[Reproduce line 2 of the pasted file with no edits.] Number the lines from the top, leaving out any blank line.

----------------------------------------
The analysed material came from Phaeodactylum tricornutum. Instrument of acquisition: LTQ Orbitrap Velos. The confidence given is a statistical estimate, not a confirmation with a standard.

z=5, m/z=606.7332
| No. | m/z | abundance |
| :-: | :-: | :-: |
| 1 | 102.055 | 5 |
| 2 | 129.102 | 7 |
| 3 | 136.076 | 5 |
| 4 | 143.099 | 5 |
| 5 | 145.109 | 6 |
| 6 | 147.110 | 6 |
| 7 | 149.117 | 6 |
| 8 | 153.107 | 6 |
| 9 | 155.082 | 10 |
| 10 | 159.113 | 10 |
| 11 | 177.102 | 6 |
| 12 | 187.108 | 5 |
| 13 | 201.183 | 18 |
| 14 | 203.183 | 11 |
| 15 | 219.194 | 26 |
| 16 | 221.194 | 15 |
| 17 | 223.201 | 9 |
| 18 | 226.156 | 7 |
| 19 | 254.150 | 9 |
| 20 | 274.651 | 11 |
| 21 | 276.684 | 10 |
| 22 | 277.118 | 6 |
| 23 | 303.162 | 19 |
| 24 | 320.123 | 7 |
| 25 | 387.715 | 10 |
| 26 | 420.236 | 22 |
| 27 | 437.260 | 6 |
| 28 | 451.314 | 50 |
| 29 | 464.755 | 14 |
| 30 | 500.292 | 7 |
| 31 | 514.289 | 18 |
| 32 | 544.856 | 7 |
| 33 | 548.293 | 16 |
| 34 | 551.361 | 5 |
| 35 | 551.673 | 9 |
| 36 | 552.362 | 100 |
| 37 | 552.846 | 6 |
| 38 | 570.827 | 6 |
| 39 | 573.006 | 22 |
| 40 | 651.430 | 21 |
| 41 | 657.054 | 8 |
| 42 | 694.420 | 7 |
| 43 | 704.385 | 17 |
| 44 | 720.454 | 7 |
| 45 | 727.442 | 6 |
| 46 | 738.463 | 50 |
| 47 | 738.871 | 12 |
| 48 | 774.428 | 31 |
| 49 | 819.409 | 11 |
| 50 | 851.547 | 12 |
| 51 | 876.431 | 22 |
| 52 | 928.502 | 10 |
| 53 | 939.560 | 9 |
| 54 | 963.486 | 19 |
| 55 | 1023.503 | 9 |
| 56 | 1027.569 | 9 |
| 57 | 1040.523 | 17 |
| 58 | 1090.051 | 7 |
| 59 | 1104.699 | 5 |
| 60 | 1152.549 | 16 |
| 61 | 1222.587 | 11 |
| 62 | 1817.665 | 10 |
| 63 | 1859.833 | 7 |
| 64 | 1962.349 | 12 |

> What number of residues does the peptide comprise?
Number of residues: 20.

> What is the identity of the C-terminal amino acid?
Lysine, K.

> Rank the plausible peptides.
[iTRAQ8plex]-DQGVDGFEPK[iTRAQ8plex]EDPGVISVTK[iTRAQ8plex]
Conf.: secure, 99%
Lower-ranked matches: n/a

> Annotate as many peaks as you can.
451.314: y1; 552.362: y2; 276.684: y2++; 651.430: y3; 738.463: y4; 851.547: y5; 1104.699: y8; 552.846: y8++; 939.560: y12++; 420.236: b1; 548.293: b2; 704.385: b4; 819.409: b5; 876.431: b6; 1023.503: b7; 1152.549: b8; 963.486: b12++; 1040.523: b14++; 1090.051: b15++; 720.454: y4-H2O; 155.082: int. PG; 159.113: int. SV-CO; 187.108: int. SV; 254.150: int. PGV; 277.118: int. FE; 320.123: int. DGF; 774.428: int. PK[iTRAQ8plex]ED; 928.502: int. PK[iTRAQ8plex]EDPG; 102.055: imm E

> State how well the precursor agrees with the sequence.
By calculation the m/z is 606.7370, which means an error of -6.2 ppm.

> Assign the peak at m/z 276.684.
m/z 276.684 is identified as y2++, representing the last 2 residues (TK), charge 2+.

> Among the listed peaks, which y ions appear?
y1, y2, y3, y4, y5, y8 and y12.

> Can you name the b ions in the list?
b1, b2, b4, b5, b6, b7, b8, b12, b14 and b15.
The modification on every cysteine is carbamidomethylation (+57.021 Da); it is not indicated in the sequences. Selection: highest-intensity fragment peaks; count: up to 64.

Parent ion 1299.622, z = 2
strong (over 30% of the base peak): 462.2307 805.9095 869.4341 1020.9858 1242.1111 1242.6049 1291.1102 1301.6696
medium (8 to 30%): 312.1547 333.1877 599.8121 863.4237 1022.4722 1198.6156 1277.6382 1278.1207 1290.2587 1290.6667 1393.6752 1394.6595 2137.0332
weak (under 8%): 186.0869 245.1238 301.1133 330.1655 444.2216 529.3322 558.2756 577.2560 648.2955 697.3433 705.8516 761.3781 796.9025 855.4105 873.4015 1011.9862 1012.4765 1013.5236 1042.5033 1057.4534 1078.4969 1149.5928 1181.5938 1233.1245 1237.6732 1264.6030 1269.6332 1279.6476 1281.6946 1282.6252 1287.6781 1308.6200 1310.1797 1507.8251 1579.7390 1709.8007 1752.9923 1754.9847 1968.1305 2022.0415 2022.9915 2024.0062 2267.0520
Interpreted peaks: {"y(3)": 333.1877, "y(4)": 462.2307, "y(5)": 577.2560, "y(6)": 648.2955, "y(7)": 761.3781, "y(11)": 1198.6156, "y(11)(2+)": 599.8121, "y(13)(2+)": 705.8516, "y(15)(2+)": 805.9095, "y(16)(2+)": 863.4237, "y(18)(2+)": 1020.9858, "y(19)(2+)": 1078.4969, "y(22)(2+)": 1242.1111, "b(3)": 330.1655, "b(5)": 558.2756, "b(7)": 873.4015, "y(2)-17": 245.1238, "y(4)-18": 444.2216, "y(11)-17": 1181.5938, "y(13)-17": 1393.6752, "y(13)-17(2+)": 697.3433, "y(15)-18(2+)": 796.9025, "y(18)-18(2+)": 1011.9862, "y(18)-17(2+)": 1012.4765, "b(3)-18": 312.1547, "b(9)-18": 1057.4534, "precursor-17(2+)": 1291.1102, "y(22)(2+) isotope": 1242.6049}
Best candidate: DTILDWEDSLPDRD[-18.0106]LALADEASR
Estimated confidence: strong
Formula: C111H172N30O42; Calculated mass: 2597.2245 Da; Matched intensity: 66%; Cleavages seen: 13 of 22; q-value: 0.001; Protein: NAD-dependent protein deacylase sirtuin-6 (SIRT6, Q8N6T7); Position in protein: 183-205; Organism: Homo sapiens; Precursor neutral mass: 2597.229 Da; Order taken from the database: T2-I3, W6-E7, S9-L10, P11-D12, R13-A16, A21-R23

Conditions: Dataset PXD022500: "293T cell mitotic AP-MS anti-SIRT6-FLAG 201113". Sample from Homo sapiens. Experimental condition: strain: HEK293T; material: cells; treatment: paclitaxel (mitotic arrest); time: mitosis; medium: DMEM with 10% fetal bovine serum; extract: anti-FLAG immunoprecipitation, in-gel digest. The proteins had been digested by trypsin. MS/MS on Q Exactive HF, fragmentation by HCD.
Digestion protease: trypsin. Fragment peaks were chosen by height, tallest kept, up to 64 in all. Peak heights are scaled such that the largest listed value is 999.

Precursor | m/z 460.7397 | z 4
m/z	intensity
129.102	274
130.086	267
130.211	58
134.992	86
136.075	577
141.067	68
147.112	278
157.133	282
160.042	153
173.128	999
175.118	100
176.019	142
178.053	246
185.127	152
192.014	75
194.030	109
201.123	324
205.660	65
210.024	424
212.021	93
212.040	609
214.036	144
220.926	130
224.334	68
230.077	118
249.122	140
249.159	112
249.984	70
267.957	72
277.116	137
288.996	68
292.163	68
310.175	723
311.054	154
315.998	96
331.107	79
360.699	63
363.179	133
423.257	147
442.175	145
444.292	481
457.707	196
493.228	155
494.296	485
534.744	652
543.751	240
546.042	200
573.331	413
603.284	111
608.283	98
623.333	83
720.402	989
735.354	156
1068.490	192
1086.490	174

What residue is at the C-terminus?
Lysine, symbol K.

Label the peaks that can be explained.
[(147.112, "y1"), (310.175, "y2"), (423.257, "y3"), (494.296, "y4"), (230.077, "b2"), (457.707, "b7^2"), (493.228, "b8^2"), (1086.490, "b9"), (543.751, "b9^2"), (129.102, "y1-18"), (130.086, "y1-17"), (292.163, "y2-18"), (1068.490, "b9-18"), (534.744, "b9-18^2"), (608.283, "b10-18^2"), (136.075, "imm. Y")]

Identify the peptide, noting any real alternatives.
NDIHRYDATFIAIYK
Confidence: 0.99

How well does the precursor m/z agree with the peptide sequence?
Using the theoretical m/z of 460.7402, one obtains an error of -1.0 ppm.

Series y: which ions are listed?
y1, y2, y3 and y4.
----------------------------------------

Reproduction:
z=5, m/z=606.7332